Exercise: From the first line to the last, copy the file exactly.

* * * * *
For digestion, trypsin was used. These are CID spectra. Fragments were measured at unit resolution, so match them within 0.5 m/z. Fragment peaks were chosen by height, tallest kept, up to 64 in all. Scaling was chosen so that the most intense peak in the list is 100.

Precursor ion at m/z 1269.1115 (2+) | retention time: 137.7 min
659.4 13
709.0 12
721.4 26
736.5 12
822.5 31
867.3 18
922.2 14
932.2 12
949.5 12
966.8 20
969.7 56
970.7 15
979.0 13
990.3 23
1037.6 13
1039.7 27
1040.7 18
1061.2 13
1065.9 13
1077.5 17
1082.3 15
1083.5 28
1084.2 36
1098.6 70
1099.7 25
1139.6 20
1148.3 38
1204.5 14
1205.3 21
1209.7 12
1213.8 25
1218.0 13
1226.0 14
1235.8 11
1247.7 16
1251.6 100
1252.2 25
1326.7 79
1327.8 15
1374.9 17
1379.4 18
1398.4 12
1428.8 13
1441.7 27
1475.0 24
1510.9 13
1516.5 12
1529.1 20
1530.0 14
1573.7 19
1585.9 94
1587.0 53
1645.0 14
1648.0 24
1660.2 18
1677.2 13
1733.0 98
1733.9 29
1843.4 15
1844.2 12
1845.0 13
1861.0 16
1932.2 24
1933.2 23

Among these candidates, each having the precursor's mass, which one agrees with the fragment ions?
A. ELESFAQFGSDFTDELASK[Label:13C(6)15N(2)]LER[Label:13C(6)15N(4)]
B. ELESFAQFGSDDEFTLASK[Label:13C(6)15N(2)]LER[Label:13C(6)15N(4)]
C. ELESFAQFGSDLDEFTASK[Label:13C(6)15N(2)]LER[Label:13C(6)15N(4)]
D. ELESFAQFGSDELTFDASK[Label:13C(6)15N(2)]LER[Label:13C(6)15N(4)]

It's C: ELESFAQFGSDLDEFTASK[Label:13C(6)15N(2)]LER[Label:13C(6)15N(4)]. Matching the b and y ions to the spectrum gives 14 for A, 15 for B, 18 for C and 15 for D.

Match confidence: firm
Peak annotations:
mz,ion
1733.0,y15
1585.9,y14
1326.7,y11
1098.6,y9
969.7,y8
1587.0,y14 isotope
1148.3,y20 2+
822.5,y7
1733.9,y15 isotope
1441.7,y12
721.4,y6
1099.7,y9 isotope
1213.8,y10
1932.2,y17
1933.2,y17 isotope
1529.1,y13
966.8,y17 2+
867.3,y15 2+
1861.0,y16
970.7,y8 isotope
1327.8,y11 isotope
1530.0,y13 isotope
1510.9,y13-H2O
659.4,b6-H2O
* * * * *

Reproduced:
For digestion, trypsin was used. These are CID spectra. Fragments were measured at unit resolution, so match them within 0.5 m/z. Fragment peaks were chosen by height, tallest kept, up to 64 in all. Scaling was chosen so that the most intense peak in the list is 100.

Precursor ion at m/z 1269.1115 (2+) | retention time: 137.7 min
659.4 13
709.0 12
721.4 26
736.5 12
822.5 31
867.3 18
922.2 14
932.2 12
949.5 12
966.8 20
969.7 56
970.7 15
979.0 13
990.3 23
1037.6 13
1039.7 27
1040.7 18
1061.2 13
1065.9 13
1077.5 17
1082.3 15
1083.5 28
1084.2 36
1098.6 70
1099.7 25
1139.6 20
1148.3 38
1204.5 14
1205.3 21
1209.7 12
1213.8 25
1218.0 13
1226.0 14
1235.8 11
1247.7 16
1251.6 100
1252.2 25
1326.7 79
1327.8 15
1374.9 17
1379.4 18
1398.4 12
1428.8 13
1441.7 27
1475.0 24
1510.9 13
1516.5 12
1529.1 20
1530.0 14
1573.7 19
1585.9 94
1587.0 53
1645.0 14
1648.0 24
1660.2 18
1677.2 13
1733.0 98
1733.9 29
1843.4 15
1844.2 12
1845.0 13
1861.0 16
1932.2 24
1933.2 23

Among these candidates, each having the precursor's mass, which one agrees with the fragment ions?
A. ELESFAQFGSDFTDELASK[Label:13C(6)15N(2)]LER[Label:13C(6)15N(4)]
B. ELESFAQFGSDDEFTLASK[Label:13C(6)15N(2)]LER[Label:13C(6)15N(4)]
C. ELESFAQFGSDLDEFTASK[Label:13C(6)15N(2)]LER[Label:13C(6)15N(4)]
D. ELESFAQFGSDELTFDASK[Label:13C(6)15N(2)]LER[Label:13C(6)15N(4)]

It's C: ELESFAQFGSDLDEFTASK[Label:13C(6)15N(2)]LER[Label:13C(6)15N(4)]. Matching the b and y ions to the spectrum gives 14 for A, 15 for B, 18 for C and 15 for D.

Match confidence: firm
Peak annotations:
mz,ion
1733.0,y15
1585.9,y14
1326.7,y11
1098.6,y9
969.7,y8
1587.0,y14 isotope
1148.3,y20 2+
822.5,y7
1733.9,y15 isotope
1441.7,y12
721.4,y6
1099.7,y9 isotope
1213.8,y10
1932.2,y17
1933.2,y17 isotope
1529.1,y13
966.8,y17 2+
867.3,y15 2+
1861.0,y16
970.7,y8 isotope
1327.8,y11 isotope
1530.0,y13 isotope
1510.9,y13-H2O
659.4,b6-H2O